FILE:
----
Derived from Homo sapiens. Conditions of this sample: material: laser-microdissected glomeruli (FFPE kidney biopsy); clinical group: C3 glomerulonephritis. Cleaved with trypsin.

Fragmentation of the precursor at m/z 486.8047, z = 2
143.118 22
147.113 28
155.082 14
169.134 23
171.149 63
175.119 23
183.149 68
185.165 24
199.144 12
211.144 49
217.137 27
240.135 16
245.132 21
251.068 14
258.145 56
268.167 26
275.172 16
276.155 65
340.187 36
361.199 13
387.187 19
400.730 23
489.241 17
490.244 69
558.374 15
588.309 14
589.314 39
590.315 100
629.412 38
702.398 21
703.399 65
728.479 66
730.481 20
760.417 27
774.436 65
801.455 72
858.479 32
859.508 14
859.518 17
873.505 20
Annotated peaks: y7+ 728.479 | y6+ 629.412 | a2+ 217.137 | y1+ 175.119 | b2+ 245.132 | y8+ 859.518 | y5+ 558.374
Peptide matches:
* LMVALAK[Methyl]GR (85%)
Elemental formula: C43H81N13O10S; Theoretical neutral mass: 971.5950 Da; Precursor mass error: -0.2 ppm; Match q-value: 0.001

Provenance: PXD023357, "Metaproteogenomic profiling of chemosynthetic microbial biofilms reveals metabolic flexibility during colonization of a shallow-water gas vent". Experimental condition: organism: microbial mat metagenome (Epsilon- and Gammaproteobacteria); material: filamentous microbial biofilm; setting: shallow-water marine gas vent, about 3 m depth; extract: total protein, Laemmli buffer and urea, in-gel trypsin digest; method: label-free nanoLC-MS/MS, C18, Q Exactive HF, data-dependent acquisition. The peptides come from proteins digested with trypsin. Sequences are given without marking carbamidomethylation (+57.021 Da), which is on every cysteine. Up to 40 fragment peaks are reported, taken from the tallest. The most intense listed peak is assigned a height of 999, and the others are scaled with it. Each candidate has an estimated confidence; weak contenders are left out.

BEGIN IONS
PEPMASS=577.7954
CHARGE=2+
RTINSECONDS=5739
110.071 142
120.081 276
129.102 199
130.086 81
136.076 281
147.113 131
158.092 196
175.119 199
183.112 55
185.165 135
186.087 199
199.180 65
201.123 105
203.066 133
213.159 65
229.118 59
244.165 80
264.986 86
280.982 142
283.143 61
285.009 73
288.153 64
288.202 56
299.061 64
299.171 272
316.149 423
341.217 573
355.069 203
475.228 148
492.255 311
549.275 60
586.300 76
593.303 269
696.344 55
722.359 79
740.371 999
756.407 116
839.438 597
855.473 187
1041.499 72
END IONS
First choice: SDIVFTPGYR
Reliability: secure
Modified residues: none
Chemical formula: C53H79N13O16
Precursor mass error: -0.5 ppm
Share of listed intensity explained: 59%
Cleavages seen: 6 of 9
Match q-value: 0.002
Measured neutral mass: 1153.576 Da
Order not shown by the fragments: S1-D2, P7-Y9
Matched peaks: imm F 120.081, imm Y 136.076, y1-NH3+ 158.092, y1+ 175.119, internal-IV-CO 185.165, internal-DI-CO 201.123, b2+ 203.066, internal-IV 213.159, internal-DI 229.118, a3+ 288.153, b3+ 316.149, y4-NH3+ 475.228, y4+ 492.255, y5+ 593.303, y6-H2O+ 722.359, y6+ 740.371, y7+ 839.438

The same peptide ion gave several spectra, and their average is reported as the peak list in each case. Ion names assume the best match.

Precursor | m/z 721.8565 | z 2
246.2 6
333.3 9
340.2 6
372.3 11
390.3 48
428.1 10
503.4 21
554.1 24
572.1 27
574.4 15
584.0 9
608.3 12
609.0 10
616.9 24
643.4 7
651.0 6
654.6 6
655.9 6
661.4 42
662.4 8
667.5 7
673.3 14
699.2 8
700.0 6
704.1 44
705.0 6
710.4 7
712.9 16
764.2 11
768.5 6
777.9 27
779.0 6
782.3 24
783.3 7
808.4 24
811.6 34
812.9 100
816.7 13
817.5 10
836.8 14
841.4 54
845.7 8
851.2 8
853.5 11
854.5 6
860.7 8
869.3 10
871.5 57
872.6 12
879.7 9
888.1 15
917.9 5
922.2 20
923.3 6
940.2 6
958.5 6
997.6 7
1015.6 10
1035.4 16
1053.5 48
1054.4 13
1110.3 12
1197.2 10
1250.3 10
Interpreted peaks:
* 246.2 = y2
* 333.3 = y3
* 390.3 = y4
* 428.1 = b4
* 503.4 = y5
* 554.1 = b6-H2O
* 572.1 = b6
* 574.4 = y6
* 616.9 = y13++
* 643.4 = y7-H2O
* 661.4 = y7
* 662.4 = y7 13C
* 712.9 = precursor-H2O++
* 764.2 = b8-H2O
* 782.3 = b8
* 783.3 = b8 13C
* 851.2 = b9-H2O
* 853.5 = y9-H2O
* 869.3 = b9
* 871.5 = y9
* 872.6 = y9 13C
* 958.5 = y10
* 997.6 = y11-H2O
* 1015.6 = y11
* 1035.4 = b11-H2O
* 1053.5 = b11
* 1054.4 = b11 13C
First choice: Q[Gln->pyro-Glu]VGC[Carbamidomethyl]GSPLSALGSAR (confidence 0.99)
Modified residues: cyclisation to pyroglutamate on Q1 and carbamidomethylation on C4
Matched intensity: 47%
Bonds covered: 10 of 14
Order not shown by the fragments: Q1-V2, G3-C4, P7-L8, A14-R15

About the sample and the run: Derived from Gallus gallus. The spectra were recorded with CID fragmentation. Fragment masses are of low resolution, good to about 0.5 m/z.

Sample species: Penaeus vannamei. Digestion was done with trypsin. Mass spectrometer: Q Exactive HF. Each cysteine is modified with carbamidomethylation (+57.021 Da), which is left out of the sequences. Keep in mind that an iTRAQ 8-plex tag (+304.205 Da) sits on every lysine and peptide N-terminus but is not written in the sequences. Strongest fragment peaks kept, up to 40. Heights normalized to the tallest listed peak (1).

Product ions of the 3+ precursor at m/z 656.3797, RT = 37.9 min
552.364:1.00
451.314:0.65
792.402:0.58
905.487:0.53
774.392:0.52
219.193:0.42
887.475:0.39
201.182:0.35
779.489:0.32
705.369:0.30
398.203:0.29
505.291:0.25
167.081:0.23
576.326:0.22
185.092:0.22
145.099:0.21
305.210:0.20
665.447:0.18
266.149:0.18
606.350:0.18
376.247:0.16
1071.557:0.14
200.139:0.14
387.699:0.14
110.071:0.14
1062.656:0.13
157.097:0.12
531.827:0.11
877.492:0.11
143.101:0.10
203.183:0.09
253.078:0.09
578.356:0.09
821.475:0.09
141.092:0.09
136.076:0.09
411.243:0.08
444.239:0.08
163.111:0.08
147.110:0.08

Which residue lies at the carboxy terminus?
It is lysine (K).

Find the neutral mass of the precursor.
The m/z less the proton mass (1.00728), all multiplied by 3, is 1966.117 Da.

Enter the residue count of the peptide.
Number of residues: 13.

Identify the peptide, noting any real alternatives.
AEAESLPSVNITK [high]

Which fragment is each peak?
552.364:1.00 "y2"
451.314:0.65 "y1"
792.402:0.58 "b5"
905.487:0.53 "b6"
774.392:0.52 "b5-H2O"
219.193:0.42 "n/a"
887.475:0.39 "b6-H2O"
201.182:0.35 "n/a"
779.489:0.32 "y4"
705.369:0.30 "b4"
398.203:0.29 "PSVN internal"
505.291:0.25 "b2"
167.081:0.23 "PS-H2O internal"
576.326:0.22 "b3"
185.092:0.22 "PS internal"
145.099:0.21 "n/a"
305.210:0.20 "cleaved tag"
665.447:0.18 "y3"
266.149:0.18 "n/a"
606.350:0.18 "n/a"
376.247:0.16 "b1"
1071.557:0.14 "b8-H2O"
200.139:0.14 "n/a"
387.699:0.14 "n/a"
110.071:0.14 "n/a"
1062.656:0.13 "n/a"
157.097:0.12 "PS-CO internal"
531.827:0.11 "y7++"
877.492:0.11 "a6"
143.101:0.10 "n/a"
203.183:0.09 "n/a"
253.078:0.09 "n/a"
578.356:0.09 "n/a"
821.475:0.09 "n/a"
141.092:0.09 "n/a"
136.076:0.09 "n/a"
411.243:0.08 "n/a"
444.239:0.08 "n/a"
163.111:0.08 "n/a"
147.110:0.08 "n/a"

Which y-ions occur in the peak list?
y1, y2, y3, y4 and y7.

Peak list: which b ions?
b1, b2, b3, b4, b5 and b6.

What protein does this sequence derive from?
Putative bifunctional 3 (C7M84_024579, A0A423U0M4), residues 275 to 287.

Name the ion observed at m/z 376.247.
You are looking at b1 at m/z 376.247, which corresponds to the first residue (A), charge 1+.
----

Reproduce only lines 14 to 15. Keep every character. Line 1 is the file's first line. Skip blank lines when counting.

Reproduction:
240.135 16
245.132 21